poetry and prose about place

early schools – Arbour Day

with 2 comments

Trees in the school yard, especially big trees suitable for climbing and swinging, would have been an appreciated feature of the school landscape. On a hot June day, students would have enjoyed the shade under a big tree.


In the 1940s and 50s, some of these trees may have been planted sixty years before by students learning about abouriculture. By the early 1900s, there were Arbour Day celebrations in Canada when students planted trees at school and elsewhere in the community. The first official Arbour Day in Canada was established in 1906 by Don Clark of Schomberg, Ontario to remember his wife Margaret. 


cumberland bay school 2

big spruce trees in the yard of the Cumberland Bay School, New Brunswick


In Nova Scotia, schools celebrated Arbour Day by 1929 and perhaps before. In May and June that year, officials organized the planting of trees and shrubs in the school yard and involved community members and local dignitaries in the events to encourage their interest in the school system. In 1928, the newspaper Halifax Harald offered, province-wide, a $700 prize for school beautification, which would have included the planting of trees  (Jane Norman, Loran Arthur DeWolfe and The Reform of Education in Nova Scotia 1891-1959. Truro, Nova Scotia: Atlantic Early Learning Productions, 1989).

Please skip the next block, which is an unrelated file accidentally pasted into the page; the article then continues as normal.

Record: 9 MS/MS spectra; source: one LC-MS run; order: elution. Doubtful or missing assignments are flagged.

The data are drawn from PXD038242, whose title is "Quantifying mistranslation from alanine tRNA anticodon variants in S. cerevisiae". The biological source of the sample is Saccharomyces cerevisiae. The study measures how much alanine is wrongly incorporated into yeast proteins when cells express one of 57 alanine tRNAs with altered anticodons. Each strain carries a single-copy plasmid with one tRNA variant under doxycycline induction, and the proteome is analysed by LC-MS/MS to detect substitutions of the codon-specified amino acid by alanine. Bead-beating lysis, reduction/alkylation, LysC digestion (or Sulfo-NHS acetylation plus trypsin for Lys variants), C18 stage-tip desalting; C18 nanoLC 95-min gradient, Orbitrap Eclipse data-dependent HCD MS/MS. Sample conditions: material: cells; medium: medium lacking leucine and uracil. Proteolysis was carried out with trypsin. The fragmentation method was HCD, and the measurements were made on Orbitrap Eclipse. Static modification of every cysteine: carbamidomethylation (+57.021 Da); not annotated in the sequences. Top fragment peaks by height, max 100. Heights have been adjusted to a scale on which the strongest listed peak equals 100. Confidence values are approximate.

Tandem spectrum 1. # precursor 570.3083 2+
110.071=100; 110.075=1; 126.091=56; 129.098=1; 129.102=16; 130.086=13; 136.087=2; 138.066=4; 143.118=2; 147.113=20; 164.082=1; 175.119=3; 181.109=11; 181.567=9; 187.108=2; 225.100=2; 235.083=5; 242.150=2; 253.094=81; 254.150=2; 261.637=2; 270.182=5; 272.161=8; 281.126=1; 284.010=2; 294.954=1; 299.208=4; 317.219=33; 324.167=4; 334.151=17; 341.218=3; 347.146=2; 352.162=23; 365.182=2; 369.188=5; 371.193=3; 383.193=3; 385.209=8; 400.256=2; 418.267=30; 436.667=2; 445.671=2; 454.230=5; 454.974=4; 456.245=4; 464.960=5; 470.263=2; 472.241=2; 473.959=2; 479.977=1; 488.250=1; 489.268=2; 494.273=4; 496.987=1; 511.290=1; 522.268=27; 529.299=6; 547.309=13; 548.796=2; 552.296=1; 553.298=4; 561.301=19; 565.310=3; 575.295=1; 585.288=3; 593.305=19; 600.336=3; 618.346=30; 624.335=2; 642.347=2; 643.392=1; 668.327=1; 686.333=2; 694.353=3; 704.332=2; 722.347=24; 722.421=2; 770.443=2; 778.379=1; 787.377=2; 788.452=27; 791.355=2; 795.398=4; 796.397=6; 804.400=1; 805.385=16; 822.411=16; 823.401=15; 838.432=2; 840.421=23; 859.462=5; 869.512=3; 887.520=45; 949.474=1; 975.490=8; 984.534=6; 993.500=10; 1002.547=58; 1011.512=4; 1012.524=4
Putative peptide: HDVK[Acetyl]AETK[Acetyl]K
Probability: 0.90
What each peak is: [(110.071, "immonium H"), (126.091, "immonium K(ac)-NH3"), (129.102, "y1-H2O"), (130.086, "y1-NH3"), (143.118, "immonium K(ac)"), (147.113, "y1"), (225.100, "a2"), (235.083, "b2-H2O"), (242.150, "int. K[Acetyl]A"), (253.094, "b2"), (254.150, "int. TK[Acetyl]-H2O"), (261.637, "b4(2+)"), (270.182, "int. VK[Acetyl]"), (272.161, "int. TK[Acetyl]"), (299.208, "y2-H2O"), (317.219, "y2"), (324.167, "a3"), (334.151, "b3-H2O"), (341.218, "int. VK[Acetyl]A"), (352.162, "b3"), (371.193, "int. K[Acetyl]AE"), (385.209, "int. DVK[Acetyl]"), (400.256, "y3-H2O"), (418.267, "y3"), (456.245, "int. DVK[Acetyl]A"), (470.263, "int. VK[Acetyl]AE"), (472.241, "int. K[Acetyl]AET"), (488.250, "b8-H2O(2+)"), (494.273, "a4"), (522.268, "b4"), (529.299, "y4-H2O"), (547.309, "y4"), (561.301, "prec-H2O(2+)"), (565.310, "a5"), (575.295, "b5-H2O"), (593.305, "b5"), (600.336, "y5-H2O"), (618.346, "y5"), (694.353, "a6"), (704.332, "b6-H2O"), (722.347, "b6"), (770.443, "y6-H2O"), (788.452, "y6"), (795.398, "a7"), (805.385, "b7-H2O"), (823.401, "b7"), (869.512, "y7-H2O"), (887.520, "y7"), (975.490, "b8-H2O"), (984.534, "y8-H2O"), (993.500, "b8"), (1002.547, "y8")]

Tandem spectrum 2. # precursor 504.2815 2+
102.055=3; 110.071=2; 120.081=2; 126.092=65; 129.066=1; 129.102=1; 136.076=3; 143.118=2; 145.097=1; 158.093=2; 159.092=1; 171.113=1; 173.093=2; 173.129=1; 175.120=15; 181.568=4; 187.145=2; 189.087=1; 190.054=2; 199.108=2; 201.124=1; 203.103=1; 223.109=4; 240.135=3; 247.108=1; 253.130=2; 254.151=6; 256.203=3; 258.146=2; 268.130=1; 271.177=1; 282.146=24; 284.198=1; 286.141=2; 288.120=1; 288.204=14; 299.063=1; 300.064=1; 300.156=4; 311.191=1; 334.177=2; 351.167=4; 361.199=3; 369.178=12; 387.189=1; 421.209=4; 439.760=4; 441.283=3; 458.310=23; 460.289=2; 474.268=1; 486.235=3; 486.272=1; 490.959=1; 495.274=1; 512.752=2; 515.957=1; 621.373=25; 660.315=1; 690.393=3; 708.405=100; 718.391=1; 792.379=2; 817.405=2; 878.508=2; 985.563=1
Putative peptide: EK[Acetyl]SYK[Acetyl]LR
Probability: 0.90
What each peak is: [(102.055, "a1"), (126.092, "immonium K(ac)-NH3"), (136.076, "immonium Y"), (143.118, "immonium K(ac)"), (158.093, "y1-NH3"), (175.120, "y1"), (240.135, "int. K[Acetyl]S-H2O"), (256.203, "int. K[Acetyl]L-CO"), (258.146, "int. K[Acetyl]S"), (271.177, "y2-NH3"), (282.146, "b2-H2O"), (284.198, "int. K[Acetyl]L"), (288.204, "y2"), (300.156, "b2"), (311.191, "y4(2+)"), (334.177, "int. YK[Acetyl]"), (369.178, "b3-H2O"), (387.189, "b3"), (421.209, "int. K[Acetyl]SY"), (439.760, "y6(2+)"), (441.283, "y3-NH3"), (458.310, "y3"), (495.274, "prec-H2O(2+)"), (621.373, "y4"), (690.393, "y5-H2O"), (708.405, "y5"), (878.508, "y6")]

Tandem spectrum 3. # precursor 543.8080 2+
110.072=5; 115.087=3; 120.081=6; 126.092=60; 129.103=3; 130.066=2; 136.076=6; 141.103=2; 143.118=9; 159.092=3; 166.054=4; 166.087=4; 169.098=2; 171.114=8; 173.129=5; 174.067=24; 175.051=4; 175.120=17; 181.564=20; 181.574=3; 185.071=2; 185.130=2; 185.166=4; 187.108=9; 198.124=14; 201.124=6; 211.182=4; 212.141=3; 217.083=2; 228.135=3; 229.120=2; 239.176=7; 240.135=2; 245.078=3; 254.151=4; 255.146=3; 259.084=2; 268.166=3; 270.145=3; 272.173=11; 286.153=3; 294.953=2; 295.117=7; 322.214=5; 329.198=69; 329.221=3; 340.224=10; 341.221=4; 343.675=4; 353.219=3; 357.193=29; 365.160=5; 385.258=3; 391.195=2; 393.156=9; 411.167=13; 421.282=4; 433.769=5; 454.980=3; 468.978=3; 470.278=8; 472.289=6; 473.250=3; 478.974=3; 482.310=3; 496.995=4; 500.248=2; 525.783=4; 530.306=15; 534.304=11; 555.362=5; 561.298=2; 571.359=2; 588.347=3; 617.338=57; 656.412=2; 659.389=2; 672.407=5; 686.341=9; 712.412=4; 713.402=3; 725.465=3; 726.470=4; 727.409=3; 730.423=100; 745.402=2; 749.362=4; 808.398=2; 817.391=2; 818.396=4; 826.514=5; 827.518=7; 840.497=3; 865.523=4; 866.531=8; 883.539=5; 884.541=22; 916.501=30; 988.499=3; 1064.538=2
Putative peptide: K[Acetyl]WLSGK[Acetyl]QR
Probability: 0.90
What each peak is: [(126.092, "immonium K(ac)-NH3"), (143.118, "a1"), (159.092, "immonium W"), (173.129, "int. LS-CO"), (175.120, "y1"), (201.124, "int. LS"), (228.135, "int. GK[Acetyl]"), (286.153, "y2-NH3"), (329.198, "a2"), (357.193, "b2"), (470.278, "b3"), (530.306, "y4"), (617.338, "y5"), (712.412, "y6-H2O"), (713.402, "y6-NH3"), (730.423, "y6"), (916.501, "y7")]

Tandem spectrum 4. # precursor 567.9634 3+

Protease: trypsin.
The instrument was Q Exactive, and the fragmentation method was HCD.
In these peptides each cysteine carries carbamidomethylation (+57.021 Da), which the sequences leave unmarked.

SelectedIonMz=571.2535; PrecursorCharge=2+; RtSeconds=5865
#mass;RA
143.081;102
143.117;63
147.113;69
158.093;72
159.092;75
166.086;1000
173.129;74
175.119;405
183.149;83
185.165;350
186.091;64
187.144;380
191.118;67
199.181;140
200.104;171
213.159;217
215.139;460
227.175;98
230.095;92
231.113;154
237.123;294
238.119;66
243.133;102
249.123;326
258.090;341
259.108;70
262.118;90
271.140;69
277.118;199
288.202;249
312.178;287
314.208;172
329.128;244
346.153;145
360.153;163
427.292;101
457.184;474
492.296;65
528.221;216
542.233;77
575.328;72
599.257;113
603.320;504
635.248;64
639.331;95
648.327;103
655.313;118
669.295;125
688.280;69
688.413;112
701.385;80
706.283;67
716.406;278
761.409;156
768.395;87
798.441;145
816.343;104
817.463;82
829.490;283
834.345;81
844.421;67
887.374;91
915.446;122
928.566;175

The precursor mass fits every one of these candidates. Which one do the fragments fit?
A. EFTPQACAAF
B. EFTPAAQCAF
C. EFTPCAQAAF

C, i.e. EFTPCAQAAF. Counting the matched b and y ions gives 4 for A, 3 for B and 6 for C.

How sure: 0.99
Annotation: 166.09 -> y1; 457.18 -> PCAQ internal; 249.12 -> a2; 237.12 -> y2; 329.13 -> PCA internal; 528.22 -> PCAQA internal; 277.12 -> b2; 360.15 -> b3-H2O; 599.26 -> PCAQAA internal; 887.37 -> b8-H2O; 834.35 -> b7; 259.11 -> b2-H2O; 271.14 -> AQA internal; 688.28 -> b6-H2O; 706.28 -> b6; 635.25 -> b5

The idea of planting trees in school yards continues to this day. Trees are important because they:

  • clean our air of pollutants
  • remove carbon dioxide, to reduce the contribution to global warming
  • prevent soil erosion
  • trap water pollutants by directing flow downward
  • provide habitat for birds, bees and squirrels
  • raise property values
  • provide the oxygen we breathe
  • provide shade
  • make great places for climbing and swinging


June 5 2016 'arbour day' Jane Tims



Copyright Jane Tims 2016

Written by jane tims

June 13, 2016 at 7:00 am

2 Responses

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  1. Lovely sketch, Jane. It is indeed a long wait.



    June 13, 2016 at 8:21 am

    • The boys in the drawing look as though they don’t think it will ever grow!


      jane tims

      June 13, 2016 at 2:00 pm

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